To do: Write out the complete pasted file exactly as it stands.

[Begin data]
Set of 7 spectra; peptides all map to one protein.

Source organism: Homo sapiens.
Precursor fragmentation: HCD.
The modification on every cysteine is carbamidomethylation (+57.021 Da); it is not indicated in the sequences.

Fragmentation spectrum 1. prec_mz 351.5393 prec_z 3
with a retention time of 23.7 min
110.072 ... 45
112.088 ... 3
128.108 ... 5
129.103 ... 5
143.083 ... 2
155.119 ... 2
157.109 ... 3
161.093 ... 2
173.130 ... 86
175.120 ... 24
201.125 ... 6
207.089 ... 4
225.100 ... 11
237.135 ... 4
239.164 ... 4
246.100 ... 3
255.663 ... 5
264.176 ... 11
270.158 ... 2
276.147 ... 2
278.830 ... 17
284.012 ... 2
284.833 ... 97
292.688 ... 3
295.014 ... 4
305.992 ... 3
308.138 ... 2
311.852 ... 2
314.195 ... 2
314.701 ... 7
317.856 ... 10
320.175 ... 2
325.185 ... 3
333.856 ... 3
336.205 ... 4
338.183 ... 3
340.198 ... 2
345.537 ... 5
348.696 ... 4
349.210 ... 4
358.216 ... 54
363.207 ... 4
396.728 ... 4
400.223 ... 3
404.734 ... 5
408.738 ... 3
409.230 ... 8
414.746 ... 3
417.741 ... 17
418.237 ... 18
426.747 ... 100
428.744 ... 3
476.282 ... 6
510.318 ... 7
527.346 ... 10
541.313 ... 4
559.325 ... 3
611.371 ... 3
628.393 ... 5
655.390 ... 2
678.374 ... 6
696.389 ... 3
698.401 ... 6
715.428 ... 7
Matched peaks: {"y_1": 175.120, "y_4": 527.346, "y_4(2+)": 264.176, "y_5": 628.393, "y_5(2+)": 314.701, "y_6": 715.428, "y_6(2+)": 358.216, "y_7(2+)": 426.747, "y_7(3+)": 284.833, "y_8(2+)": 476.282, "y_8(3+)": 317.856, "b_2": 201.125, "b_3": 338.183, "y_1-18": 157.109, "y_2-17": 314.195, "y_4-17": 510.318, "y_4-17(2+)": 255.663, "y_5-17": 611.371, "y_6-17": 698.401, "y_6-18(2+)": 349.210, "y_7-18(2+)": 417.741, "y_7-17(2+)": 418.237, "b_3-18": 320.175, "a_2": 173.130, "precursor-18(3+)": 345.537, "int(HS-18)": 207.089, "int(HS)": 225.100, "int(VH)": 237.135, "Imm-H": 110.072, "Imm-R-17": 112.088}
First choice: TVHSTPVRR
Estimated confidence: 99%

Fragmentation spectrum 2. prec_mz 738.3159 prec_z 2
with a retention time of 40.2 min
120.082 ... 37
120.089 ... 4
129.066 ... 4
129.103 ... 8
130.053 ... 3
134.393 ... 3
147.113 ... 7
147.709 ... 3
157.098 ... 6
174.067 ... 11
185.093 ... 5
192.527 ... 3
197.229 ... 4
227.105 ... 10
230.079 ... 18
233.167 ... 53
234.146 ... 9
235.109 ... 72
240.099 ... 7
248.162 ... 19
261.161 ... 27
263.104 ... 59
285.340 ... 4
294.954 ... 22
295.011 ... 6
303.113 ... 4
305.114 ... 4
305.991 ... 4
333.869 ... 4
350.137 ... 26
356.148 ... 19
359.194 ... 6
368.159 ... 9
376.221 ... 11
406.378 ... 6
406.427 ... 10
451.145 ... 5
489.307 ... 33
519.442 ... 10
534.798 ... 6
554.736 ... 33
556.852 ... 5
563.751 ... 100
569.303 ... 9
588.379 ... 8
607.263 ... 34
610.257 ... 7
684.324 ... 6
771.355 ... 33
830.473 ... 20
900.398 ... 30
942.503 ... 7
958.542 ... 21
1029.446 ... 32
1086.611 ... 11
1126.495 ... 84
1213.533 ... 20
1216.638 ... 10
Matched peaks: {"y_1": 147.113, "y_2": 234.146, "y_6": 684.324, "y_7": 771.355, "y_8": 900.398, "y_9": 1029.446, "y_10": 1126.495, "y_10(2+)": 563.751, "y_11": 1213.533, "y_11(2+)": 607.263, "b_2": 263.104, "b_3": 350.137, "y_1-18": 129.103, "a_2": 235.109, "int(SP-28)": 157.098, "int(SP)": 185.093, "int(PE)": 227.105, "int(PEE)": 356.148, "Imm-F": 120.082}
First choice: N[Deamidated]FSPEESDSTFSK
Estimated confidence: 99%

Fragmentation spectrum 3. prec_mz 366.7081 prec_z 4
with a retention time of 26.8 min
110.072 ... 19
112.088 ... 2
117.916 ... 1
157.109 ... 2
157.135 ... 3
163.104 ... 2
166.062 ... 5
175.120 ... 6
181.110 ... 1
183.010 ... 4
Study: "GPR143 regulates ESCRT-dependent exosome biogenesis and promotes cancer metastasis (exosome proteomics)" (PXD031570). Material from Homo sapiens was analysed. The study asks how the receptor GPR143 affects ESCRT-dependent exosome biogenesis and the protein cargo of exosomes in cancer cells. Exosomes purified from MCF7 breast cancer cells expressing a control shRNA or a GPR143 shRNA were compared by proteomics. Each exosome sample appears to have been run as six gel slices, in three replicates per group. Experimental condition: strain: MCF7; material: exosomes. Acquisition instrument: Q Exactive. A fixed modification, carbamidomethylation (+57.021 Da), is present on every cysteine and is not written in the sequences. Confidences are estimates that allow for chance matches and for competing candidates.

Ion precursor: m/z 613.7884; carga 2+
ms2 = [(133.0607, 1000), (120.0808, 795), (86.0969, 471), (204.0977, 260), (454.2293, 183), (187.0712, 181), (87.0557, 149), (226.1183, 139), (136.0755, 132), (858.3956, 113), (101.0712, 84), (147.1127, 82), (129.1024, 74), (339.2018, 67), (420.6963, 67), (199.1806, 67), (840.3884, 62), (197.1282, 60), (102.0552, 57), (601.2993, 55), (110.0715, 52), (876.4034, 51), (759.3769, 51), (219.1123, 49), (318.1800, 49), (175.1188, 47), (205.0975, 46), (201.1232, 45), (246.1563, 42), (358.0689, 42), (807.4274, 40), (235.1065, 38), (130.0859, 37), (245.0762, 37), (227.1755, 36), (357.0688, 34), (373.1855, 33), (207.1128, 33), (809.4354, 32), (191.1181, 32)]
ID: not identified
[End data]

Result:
Set of 7 spectra; peptides all map to one protein.

Source organism: Homo sapiens.
Precursor fragmentation: HCD.
The modification on every cysteine is carbamidomethylation (+57.021 Da); it is not indicated in the sequences.

Fragmentation spectrum 1. prec_mz 351.5393 prec_z 3
with a retention time of 23.7 min
110.072 ... 45
112.088 ... 3
128.108 ... 5
129.103 ... 5
143.083 ... 2
155.119 ... 2
157.109 ... 3
161.093 ... 2
173.130 ... 86
175.120 ... 24
201.125 ... 6
207.089 ... 4
225.100 ... 11
237.135 ... 4
239.164 ... 4
246.100 ... 3
255.663 ... 5
264.176 ... 11
270.158 ... 2
276.147 ... 2
278.830 ... 17
284.012 ... 2
284.833 ... 97
292.688 ... 3
295.014 ... 4
305.992 ... 3
308.138 ... 2
311.852 ... 2
314.195 ... 2
314.701 ... 7
317.856 ... 10
320.175 ... 2
325.185 ... 3
333.856 ... 3
336.205 ... 4
338.183 ... 3
340.198 ... 2
345.537 ... 5
348.696 ... 4
349.210 ... 4
358.216 ... 54
363.207 ... 4
396.728 ... 4
400.223 ... 3
404.734 ... 5
408.738 ... 3
409.230 ... 8
414.746 ... 3
417.741 ... 17
418.237 ... 18
426.747 ... 100
428.744 ... 3
476.282 ... 6
510.318 ... 7
527.346 ... 10
541.313 ... 4
559.325 ... 3
611.371 ... 3
628.393 ... 5
655.390 ... 2
678.374 ... 6
696.389 ... 3
698.401 ... 6
715.428 ... 7
Matched peaks: {"y_1": 175.120, "y_4": 527.346, "y_4(2+)": 264.176, "y_5": 628.393, "y_5(2+)": 314.701, "y_6": 715.428, "y_6(2+)": 358.216, "y_7(2+)": 426.747, "y_7(3+)": 284.833, "y_8(2+)": 476.282, "y_8(3+)": 317.856, "b_2": 201.125, "b_3": 338.183, "y_1-18": 157.109, "y_2-17": 314.195, "y_4-17": 510.318, "y_4-17(2+)": 255.663, "y_5-17": 611.371, "y_6-17": 698.401, "y_6-18(2+)": 349.210, "y_7-18(2+)": 417.741, "y_7-17(2+)": 418.237, "b_3-18": 320.175, "a_2": 173.130, "precursor-18(3+)": 345.537, "int(HS-18)": 207.089, "int(HS)": 225.100, "int(VH)": 237.135, "Imm-H": 110.072, "Imm-R-17": 112.088}
First choice: TVHSTPVRR
Estimated confidence: 99%

Fragmentation spectrum 2. prec_mz 738.3159 prec_z 2
with a retention time of 40.2 min
120.082 ... 37
120.089 ... 4
129.066 ... 4
129.103 ... 8
130.053 ... 3
134.393 ... 3
147.113 ... 7
147.709 ... 3
157.098 ... 6
174.067 ... 11
185.093 ... 5
192.527 ... 3
197.229 ... 4
227.105 ... 10
230.079 ... 18
233.167 ... 53
234.146 ... 9
235.109 ... 72
240.099 ... 7
248.162 ... 19
261.161 ... 27
263.104 ... 59
285.340 ... 4
294.954 ... 22
295.011 ... 6
303.113 ... 4
305.114 ... 4
305.991 ... 4
333.869 ... 4
350.137 ... 26
356.148 ... 19
359.194 ... 6
368.159 ... 9
376.221 ... 11
406.378 ... 6
406.427 ... 10
451.145 ... 5
489.307 ... 33
519.442 ... 10
534.798 ... 6
554.736 ... 33
556.852 ... 5
563.751 ... 100
569.303 ... 9
588.379 ... 8
607.263 ... 34
610.257 ... 7
684.324 ... 6
771.355 ... 33
830.473 ... 20
900.398 ... 30
942.503 ... 7
958.542 ... 21
1029.446 ... 32
1086.611 ... 11
1126.495 ... 84
1213.533 ... 20
1216.638 ... 10
Matched peaks: {"y_1": 147.113, "y_2": 234.146, "y_6": 684.324, "y_7": 771.355, "y_8": 900.398, "y_9": 1029.446, "y_10": 1126.495, "y_10(2+)": 563.751, "y_11": 1213.533, "y_11(2+)": 607.263, "b_2": 263.104, "b_3": 350.137, "y_1-18": 129.103, "a_2": 235.109, "int(SP-28)": 157.098, "int(SP)": 185.093, "int(PE)": 227.105, "int(PEE)": 356.148, "Imm-F": 120.082}
First choice: N[Deamidated]FSPEESDSTFSK
Estimated confidence: 99%

Fragmentation spectrum 3. prec_mz 366.7081 prec_z 4
with a retention time of 26.8 min
110.072 ... 19
112.088 ... 2
117.916 ... 1
157.109 ... 2
157.135 ... 3
163.104 ... 2
166.062 ... 5
175.120 ... 6
181.110 ... 1
183.010 ... 4
Study: "GPR143 regulates ESCRT-dependent exosome biogenesis and promotes cancer metastasis (exosome proteomics)" (PXD031570). Material from Homo sapiens was analysed. The study asks how the receptor GPR143 affects ESCRT-dependent exosome biogenesis and the protein cargo of exosomes in cancer cells. Exosomes purified from MCF7 breast cancer cells expressing a control shRNA or a GPR143 shRNA were compared by proteomics. Each exosome sample appears to have been run as six gel slices, in three replicates per group. Experimental condition: strain: MCF7; material: exosomes. Acquisition instrument: Q Exactive. A fixed modification, carbamidomethylation (+57.021 Da), is present on every cysteine and is not written in the sequences. Confidences are estimates that allow for chance matches and for competing candidates.

Ion precursor: m/z 613.7884; carga 2+
ms2 = [(133.0607, 1000), (120.0808, 795), (86.0969, 471), (204.0977, 260), (454.2293, 183), (187.0712, 181), (87.0557, 149), (226.1183, 139), (136.0755, 132), (858.3956, 113), (101.0712, 84), (147.1127, 82), (129.1024, 74), (339.2018, 67), (420.6963, 67), (199.1806, 67), (840.3884, 62), (197.1282, 60), (102.0552, 57), (601.2993, 55), (110.0715, 52), (876.4034, 51), (759.3769, 51), (219.1123, 49), (318.1800, 49), (175.1188, 47), (205.0975, 46), (201.1232, 45), (246.1563, 42), (358.0689, 42), (807.4274, 40), (235.1065, 38), (130.0859, 37), (245.0762, 37), (227.1755, 36), (357.0688, 34), (373.1855, 33), (207.1128, 33), (809.4354, 32), (191.1181, 32)]
ID: not identified